The picture at the top of the article should give you a good idea of the look and layout of the outside of the bag. The materials these bags are made of are top-notch. The indium is smooth and durable and the ballistic nylon used for the rest of the bag is also very smooth but obviously tough. Some other bags use a very coarse and rough material which I have always found irritating. All of the clips, zippers, handles, straps and seams are clearly sturdy and of high quality. The pad for the shoulder strap is removable and can be moved easily to anywhere on the strap.

On one end, there is a nice-sized six or seven inch high pocket with a flap that closes. The flap doesn’t have any securing mechanism, but it extends below the top of the pocket effectively sealing the pocket shut. The pocket would be useful for a pda or cell phone although small items might be hard to retrieve from the bottom of it – especially when you are on the move. On the other end is a clip to adjust the length of the shoulder strap. It is an extremely simple process to extend or shorten the shoulder strap: open the clip, adjust the length, and then close the clip. There is also a loop that holds the excess strap flat against the end of the bag – the clip and the loop for the excess strap are prime examples of the attention to small details that make a Waterfield bag exceptional.

Front FlapThe front flap has an angled, zippered pocket that can hold papers and magazines. It is easy to unzip and add or remove items to this pocket while walking. The airplane buckle is easy to open or close to allow access to the pockets underneath it. On the front is a curved zipper to open a large pocket with a hanging pocket and key ring clip inside it. The material lining this pocket is a bright golden color (as are the vast majority of interiors on this bag) so the pocket is not a dark, black hole when you are looking for something. At the back beneath the flap is a large pocket secured by Velcro that goes the entire front width of the bag. Papers and other large flat items fit in here easily and it is also lined with the bright material – there is an identical pocket on the back of the bag as well. The flap attaches to the front edge of the bag so you don’t have to open it to get into the main body of the bag – there are way too many companies that neglect small touches like this that really improve the usefulness of a computer bag.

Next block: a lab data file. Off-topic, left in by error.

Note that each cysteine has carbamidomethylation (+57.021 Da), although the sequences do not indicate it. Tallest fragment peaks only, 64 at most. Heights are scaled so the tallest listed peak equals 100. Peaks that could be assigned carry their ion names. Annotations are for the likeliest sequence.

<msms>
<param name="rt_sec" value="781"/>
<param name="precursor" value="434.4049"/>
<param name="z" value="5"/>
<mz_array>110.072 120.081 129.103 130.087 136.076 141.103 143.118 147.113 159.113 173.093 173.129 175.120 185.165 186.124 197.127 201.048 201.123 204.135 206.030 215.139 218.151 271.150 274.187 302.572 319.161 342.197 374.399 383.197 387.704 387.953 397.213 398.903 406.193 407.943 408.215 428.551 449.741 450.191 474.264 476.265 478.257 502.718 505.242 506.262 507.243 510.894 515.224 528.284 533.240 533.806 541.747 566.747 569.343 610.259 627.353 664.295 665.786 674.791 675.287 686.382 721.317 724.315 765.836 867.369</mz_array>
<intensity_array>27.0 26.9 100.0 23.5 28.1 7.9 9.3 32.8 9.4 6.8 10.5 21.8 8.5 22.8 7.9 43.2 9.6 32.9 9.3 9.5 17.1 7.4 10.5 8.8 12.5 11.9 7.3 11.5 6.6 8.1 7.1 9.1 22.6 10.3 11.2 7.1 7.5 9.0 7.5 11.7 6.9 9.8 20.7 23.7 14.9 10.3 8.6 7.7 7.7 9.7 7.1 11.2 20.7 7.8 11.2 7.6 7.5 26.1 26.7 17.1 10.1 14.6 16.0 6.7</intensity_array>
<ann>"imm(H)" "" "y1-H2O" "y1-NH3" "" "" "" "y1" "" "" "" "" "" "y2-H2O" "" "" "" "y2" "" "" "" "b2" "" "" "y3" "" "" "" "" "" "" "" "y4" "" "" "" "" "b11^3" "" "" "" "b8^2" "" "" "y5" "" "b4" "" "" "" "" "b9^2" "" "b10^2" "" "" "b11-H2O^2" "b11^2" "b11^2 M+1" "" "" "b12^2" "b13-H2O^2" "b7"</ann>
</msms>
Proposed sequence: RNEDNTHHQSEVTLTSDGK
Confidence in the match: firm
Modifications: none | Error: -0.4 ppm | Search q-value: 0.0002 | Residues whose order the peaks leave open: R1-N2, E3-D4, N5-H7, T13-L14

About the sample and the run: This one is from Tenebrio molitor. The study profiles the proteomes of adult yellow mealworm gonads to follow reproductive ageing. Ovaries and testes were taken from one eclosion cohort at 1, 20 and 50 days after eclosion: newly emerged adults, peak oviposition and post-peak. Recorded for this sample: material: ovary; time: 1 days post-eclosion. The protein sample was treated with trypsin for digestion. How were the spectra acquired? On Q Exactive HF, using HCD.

The Interior